Nearly 6.5 million LinkedIn passwords have been posted on the internet in a colossal security breach to the professional social network.
According to Sophos, a file containing 6,458,020 unsalted passwords is being targeted by internet hackers, with the IT security and data protection specialists recommending LinkedIn users changed their password immediately.
“It would seem sensible to suggest to all LinkedIn users that they change their passwords as soon as possible as a precautionary step,” said Graham Cluley, senior technology consultant at Sophos.
“Of course, make sure that the password you use is unique, in other words, not used on any other websites and that it is hard to crack. If you were using the same passwords on other websites make sure to change them too. And never again use the same password on multiple websites.”
At the time of writing, LinkedIn has failed to comment on the possible security breach, only referencing it in it's Twitter feed:
“Our team is currently looking into reports of stolen passwords. Stay tuned for more.”
Launched in May 2003, LinkedIn has more than 150 million users across the globe.
UPDATE 6 JUNE 2012: LinkedIn has provided the following statement on the rumour, confirming the password breach:
"We want to provide you with an update on this morning’s reports of stolen passwords. We can confirm that some of the passwords that were compromised correspond to LinkedIn accounts. We are continuing to investigate this situation and here is what we are pursuing as far as next steps for the compromised accounts:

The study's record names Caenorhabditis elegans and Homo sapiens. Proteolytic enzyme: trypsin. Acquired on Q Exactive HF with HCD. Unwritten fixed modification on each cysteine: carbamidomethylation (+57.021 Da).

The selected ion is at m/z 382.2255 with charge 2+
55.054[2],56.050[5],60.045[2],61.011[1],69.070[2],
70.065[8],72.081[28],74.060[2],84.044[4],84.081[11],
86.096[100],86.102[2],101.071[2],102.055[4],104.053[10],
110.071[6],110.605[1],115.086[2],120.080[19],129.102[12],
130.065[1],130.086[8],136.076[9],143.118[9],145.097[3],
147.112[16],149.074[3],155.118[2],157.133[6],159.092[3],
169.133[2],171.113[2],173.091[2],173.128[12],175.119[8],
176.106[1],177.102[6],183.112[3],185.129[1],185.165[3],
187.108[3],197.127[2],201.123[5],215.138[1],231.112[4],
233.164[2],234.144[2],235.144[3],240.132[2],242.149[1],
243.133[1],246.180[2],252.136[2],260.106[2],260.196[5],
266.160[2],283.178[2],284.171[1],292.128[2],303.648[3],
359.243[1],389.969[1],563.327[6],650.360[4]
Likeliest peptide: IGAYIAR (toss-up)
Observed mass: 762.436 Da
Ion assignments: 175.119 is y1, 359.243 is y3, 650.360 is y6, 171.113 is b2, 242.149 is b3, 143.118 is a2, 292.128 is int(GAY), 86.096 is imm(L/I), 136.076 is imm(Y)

1. Members that have accounts associated with the compromised passwords will notice that their LinkedIn account password is no longer valid.
2. These members will also receive an email from LinkedIn with instructions on how to reset their passwords. There will not be any links in these emails. For security reasons, you should never change your password on any website by following a link in an email.
3. These affected members will receive a second email from our Customer Support team providing a bit more context on this situation and why they are being asked to change their passwords.
It is worth noting that the affected members who update their passwords and members whose passwords have not been compromised benefit from the enhanced security we just recently put in place, which includes hashing and salting of our current password databases.
We sincerely apologize for the inconvenience this has caused our members. We take the security of our members very seriously. If you haven’t read it already it is worth checking out my earlier blog post today about updating your password and other account security best practices."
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